- Duncan Quagmire
- Isadora Quagmire
- Arthur Poe
- Count Olaf (as Gunther)
- Hook-Handed Man (as a doorman)
- Alleviated: The terror of the long, dark fall was alleviated--the word "alleviated" here means "not particularly on Sunny's mind"-- because the youngest Baudelaire knew that a net, and her siblings, were waiting for her at the bottom.
- As if he were the cat's pajamas: Esmé was sitting in a fancy chair and gazing at Gunther as if he were the cat's pajamas, a phrase which here means "a charming and handsome gentleman instead of a cruel and dishonest villain."
- Befuddled: Mr. Poe looked befuddled, a word which here means "as confused as Jerome."
- Broke their fall: Something broke their fall, a phrase which here means that the Baudelaires' plunge was stopped halfway between the sliding elevator doors and the metal cage where the Quagmires had been locked up.
- Charade: A word which here means "pretending to want V.F.D. so Jerome would bid on it and save the Quagmires without knowing it."
- Cul-de-sac: The French expression "cul-de-sac" describes what the Baudelaire orphans found when they reached the end of the dark hallway, and like all French expressions, it is most easily understood when you translate each French word into English. The word "de," for instance, is a very common French word, so even if I didn't know a word of French, I would be certain that "de" means "of." The word "sac" is less common, but I am fairly certain that it means something like "mysterious circumstances." And the word "cul" is such a rare French word that I am forced to guess at its translation, and my guess is that in this case, it would mean "At the end of the dark hallway, the Baudelaire children found an assortment," so that the expression "cul-de-sac" here means "At the end of the dark hallway, the Baudelaire children found an assortment of mysterious circumstances."
- Disconcerting: Esmé was so quiet and calm that it was disconcerting, a word which here means "a warning that the Baudelaire children did not heed in time."
- Dogged determination: The count had pursued them with a dogged determination, a phrase which here means "everywhere they went, thinking up treacherous schemes and wearing disguises to try to fool the three children."
- Fared no better: Poor Sunny fared no better, a phrase which here means "also became bored in her bedroom."
- Hide or hair of them: Jerome and Esmé were apparently spending the evening in some room in another part of the apartment, because the Baudelaires didn't see hide or hair of them--the expression "hide or hair of them" here means "even a glimpse of the city's sixth most important financial advisor or her husband"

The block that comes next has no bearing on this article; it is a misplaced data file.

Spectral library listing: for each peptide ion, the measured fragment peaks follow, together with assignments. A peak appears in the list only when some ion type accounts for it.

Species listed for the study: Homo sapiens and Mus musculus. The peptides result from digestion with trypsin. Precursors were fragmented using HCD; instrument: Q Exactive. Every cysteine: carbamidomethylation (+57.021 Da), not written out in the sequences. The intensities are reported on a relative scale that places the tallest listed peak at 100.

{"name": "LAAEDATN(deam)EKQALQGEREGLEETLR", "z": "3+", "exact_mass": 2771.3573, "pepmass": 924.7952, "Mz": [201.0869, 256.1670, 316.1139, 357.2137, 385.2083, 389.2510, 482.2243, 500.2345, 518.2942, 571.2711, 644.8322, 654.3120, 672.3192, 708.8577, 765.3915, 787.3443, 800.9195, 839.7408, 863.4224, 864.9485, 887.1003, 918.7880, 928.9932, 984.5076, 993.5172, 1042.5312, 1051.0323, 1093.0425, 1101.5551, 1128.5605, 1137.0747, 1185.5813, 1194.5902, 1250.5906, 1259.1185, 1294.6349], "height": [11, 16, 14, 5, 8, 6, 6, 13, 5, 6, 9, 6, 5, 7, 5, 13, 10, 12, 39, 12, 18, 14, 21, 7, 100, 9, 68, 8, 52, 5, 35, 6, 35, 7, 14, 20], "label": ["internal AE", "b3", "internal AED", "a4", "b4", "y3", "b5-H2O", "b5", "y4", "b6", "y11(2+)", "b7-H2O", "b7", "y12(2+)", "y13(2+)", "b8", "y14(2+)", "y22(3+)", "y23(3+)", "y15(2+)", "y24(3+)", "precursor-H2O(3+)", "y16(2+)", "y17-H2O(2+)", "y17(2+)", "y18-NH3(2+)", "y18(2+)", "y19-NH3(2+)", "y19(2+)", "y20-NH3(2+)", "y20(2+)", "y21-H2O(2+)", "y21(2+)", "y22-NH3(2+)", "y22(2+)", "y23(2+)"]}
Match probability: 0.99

- Hit the jackpot: The two younger Baudelaires were using an expression which here means "Look at these fire tongs--they're perfect!"
- Hubbub: The orphans found themselves in the middle of a hubbub, a word which here means "a huge crowd of people in an enormous, fancy room."
- Knocked him over with a feather: When Jerome caught sight of the orphans, he looked as if you could have knocked him over with a feather, a phrase which here means he seemed happy but extremely surprised to see them.
- Nefarious disguises: The children saw that he was in yet another of his nefarious disguises, a phrase which here means that he did not fool them one bit no matter what he was wearing.
- Never been her forte: Cooking had never been Violet's forte—a phrase which here means "something she couldn't do very well"
- Nodded resolutely: The Baudelaires stood together for another moment and nodded resolutely, a phrase which here means "tried to make themselves stop feeling ungrateful and put on the suits"
- Parchment: Inside this slightly larger wooden box is a roll of parchment, a word which here means "some very old paper printed with a map of the city at the time when the Baudelaire orphans lived in it."
- Red Herring: Something that misleads or distracts from a relevant or important issue.
- Stiffening of their resolve: At the mention of the Quagmire triplets, all three Baudelaires felt a stiffening of their resolve, a phrase which here means "realized that they had to search the penthouse for Gunther, even though it was a scary thing to do."
- Taken aback: The Baudelaire children were taken aback, a phrase which here means "surprised that someone who was so selfish had purchased gifts for them"
- Lot #50 of The In Auction is referred to as "V.F.D." It contains Very Fancy Doilies.
References to the Real World
- Main article: References and allusions in Lemony Snicket's works
- Esmé Gigi Genevive Squalor's name is a reference to J.D. Salinger's short story "For Esmé - With Love and Squalor." Esmé's middle names may be referenced as well. Gigi may be a reference to the novella Gigi by French writer Colette, whose story follows a young Parisian girl, in training to be a courtesan, who later marries a wealthy man. Genevive may refer to American politician Coya Knutson.
- Jerome Squalor shares the first name "Jerome" with author J.D.Salinger. Jerome Squalor conveniently has the initials J.S., which is a recurring acronym in the series.
- Gunther, Olaf's disguise, may refer to the ancient King of Burgundy, Gunther.